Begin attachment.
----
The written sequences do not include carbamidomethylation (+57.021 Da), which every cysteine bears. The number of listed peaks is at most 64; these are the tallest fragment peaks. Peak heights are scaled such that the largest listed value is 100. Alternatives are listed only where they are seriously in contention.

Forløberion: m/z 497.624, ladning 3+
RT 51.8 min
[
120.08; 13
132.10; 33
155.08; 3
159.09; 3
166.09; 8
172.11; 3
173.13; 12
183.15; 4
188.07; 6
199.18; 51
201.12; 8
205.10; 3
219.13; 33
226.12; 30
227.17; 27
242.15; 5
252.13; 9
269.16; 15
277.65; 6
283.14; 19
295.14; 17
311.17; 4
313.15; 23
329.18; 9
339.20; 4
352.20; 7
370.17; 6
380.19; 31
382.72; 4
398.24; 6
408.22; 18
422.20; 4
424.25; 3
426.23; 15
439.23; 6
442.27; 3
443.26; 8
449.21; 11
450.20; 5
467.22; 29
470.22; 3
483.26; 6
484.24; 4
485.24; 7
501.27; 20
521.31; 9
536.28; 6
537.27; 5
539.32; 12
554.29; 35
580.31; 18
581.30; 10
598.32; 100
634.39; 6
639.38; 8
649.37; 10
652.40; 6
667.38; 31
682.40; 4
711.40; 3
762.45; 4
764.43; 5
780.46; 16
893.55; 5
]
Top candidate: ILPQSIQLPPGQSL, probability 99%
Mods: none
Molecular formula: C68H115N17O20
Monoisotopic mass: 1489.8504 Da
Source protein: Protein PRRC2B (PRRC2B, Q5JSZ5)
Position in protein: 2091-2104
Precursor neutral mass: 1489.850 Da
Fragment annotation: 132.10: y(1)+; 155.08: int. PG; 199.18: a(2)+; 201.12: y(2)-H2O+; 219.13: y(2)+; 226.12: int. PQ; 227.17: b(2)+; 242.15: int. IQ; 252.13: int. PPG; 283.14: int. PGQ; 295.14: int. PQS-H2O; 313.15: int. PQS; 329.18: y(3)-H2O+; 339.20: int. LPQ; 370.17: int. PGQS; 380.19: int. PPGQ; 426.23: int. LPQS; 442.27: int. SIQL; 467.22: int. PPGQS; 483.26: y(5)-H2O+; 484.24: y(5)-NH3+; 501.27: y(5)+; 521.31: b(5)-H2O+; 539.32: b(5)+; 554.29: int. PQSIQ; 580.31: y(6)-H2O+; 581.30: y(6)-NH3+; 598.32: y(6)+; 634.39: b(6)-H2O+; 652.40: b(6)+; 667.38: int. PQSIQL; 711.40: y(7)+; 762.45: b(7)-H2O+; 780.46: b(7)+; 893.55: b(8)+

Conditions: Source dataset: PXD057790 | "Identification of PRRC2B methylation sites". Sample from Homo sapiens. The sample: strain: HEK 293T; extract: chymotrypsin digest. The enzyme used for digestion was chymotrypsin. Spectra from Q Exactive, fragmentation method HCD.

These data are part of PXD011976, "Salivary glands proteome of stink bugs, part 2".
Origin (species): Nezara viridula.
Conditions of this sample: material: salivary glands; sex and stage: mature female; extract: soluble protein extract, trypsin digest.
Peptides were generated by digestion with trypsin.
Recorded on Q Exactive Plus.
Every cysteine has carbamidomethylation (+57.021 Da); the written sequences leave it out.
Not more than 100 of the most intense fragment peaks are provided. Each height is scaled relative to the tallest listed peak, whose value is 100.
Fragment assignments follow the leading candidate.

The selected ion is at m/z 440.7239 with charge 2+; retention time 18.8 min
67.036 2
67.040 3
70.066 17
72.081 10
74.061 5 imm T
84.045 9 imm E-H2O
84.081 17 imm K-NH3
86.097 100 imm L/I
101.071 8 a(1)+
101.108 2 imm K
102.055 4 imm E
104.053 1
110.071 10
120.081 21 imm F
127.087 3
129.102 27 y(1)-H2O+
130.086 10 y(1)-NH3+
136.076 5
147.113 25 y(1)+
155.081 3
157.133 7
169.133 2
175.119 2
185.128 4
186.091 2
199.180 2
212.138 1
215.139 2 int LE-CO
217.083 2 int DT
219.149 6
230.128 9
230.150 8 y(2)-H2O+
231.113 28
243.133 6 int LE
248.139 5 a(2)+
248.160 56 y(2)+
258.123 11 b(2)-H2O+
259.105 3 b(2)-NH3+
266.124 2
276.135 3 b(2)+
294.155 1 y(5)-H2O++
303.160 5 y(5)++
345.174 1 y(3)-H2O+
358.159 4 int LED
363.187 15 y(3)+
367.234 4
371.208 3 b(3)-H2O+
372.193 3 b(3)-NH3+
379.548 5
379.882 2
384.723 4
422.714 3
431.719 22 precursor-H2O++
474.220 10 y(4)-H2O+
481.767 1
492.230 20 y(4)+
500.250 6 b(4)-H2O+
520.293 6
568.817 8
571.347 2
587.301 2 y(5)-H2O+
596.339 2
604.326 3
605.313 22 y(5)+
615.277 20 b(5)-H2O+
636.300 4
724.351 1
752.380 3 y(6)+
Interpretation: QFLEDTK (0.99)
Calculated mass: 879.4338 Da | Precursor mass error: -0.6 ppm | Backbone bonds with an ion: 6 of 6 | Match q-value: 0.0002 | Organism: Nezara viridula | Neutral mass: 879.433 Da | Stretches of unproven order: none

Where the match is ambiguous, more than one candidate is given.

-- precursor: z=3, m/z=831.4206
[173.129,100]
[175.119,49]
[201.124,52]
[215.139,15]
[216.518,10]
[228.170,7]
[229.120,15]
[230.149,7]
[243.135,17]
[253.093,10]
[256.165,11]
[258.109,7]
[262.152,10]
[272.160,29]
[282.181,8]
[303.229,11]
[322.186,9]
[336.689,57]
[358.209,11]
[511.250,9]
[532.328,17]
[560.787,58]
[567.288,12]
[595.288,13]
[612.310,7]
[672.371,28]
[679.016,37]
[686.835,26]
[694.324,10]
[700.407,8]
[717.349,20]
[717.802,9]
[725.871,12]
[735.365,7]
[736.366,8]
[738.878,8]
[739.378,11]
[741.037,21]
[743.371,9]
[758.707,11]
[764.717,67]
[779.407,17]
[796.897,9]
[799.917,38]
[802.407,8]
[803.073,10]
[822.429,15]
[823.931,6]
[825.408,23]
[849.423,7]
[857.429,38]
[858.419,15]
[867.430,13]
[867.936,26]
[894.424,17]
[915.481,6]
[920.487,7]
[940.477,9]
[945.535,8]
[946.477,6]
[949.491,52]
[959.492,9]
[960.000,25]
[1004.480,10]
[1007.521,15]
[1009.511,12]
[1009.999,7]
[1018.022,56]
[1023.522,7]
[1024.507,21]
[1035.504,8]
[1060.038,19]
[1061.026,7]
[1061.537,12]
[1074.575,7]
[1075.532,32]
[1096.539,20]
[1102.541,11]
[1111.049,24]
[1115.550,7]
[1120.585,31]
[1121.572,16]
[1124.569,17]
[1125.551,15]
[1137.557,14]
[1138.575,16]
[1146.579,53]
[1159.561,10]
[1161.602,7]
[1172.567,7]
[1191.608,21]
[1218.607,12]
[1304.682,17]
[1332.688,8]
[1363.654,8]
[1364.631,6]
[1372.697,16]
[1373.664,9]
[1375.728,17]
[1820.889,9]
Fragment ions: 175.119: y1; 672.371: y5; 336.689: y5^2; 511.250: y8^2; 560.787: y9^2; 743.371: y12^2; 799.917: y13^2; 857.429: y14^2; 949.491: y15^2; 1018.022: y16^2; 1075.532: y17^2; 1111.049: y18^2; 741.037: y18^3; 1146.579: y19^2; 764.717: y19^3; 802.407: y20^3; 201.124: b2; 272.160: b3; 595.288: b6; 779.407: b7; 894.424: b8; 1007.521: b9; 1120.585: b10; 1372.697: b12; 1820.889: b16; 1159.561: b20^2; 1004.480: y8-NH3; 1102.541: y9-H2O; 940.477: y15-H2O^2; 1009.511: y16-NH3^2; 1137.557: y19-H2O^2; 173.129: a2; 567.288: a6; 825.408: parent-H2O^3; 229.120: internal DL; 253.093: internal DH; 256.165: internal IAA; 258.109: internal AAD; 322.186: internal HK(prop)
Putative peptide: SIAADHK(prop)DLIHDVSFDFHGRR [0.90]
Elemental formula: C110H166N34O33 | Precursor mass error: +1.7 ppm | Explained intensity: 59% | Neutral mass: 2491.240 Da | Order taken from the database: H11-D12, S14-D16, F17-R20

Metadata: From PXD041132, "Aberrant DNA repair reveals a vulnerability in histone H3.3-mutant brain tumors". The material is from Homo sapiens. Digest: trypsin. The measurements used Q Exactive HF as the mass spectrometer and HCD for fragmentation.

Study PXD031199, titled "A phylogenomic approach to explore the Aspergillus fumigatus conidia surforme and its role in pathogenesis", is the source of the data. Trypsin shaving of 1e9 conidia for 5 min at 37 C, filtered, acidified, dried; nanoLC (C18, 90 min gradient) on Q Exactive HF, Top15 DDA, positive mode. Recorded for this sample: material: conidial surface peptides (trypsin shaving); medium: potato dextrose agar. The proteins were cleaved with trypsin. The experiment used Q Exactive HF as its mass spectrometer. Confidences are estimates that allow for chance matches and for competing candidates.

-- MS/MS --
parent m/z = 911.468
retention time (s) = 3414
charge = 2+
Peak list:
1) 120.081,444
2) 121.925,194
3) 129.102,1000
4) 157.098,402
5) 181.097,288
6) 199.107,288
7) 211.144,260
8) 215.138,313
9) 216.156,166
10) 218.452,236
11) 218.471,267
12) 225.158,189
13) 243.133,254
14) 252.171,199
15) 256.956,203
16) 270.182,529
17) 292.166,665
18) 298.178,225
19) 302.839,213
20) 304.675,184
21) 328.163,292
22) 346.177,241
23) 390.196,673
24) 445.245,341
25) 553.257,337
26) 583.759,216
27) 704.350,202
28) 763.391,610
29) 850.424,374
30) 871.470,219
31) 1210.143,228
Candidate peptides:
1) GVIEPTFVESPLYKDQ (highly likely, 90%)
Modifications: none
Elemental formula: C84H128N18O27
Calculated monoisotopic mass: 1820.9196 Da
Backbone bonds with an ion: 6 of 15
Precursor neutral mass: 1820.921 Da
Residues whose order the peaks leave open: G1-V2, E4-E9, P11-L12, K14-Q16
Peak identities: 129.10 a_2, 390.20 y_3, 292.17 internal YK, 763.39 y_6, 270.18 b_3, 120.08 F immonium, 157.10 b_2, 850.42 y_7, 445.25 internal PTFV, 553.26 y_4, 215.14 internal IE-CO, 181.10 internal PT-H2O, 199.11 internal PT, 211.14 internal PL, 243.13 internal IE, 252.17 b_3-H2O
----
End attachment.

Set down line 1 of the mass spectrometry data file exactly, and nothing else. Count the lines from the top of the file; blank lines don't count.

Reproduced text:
The written sequences do not include carbamidomethylation (+57.021 Da), which every cysteine bears. The number of listed peaks is at most 64; these are the tallest fragment peaks. Peak heights are scaled such that the largest listed value is 100. Alternatives are listed only where they are seriously in contention.